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Un-Planning Series Meetings

Nikki Julien
Olympia WA USA
From: LEAVEN, Vol. 40 No. 2, April-May 2004, p. 31.

Here’s another way to plan Series Meetings-—don’t plan at all! This may sound shocking, but not planning is okay, and for some Leaders and Groups, it’s actually preferred. Coming without a plan opens the discussion to what the meeting attendees want to talk about instead of what you think they will want to talk about.

Consider if not having a plan will work for your Group. Lyla Wolfenstein of Vancouver, Washington, USA writes, “I remember being bored and frustrated by highly planned meetings when I first started going to LLL meetings with my baby. It felt stilted and impersonal.” If the discussion seems forced, the mothers may be hesitant because they think their comments are not relevant to that meeting’s topic. When there is no set topic, mothers will bring up a greater range of thoughts. Also, in an effort to complete the meeting’s plan, you might be tempted to overlook a concern. Yet, without the need to move on, mothers can discuss an issue in greater depth and might come to find greater understanding.

Annette Leibovitz writes about how she and her co-Leader, Annie Faber-Root of Buffalo Grove, Illinois, USA, begin meetings. “Lately we have been starting the meeting by asking mothers if they have any questions or comments they want to share. This often generates our whole meeting and definitely meets the needs of those in attendance.”

Using the strategy of not planning has other benefits as well. While mothers are conversing, you have time to look up a difficult question in the Breastfeeding Answer Book or tend to your own children. When you don’t have a preconceived plan to follow, you may notice subtleties such as recurring issues or dynamics between Group members that you may not have noticed before. Not worrying about how your plan is proceeding allows you more opportunities to remember to mention LLL resources and books for sale. Spending less time planning meetings frees up time between meetings for other LLL activities. Deb Wills, who leads in Madison, Wisconsin, USA, says, “I spend quite a bit more time thinking up creative ways to promote LLL membership.” The time could be spent planning a fundraiser or finishing up reports.

How do you plan for an un-planned meeting? You could simply show up with the standard opening question: “What questions or concerns did you come with today?” Margi Grant of San Diego, California, USA says that after 15 years of leading meetings, she doesn’t plan anymore. “I wait to see the mix of mothers and children who show up at a meeting, and during introductions I try to note what the concerns of that particular group are on that particular day. That forms the content of the meeting that day.”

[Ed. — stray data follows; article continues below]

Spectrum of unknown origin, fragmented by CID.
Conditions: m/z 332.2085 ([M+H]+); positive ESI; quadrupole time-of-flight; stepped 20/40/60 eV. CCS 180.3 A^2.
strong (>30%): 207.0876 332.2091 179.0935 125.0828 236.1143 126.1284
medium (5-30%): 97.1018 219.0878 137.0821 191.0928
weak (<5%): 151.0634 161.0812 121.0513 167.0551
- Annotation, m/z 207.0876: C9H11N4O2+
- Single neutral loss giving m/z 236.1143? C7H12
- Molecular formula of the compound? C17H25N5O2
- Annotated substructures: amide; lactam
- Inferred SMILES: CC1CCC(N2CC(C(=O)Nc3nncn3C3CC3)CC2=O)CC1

If you are worried about the conversation falling flat, have a general topic as a back up plan. A “new situation” from New Beginnings is a handy conversation starter. As your meeting progresses, you can also take notes on the discussion. Then, if the conversation fades, you could return to an earlier concern and discuss it further.

Going to a meeting without a plan may take bravery. Confidence in your ability to be in front of a Group comes with practice. Yet, even if you are a new Leader, letting the mothers lead the discussion might be a way to ease into the role of leading a meeting. Not planning also requires a bit of trust—trust that the mothers will stick to mothering through breastfeeding issues or that you, as Leader, will be able to bring the discussion back on topic if it strays too far. A well-stated announcement about LLL’s focus will help. Un-planning also takes some patience. Allow the mothers an extra moment to answer each other’s question rather than jumping in to solve it yourself. Simply asking, “Has anyone else had experience with that?” will often bring out responses. Wait for many thoughts to be expressed, and most likely LLL’s perspective will be brought up by some of the mothers.

Edie Eckman of Waynesboro, Virginia, USA writes about her experience of planning meetings, “Even if I don’t have a ‘plan,’ I usually have an idea of a few questions I might ask to get the discussion underway. Once I get there and see who’s at the meeting, I will choose my plan of action from there.”

There are many ways to un-plan your Series Meetings. You can try letting go of your outline or list of information. You can try coming with a general topic rather than a developed plan. You might bring just one or two discussion starter questions. You may try not planning at all and leaving the discussion to what questions the mothers come with. Un-planning takes us back to our main goal in having meetings, which is to meet the needs of the mothers. Mothers who feel that they got something from the meeting are very likely to enjoy the time and will come back again. Margi Grant sums up the results of not planning: “Our meetings are pretty popular, I think, due to the casual atmosphere and warmth and caring for each mother’s concerns.”

Editor’s Note: “Un-planning” is not for everyone or for every Group. It’s an option for Leaders to consider. Leaders should be sure to meet the needs of new attendees who may be looking for more formal information, particularly pregnant women.

Nikki Julien and her partner, Jim, have two children: Alec (9) and Linden (7). She has been a Leader for three years and co-leads with three Groups for which she plans (and un-plans) differently for each.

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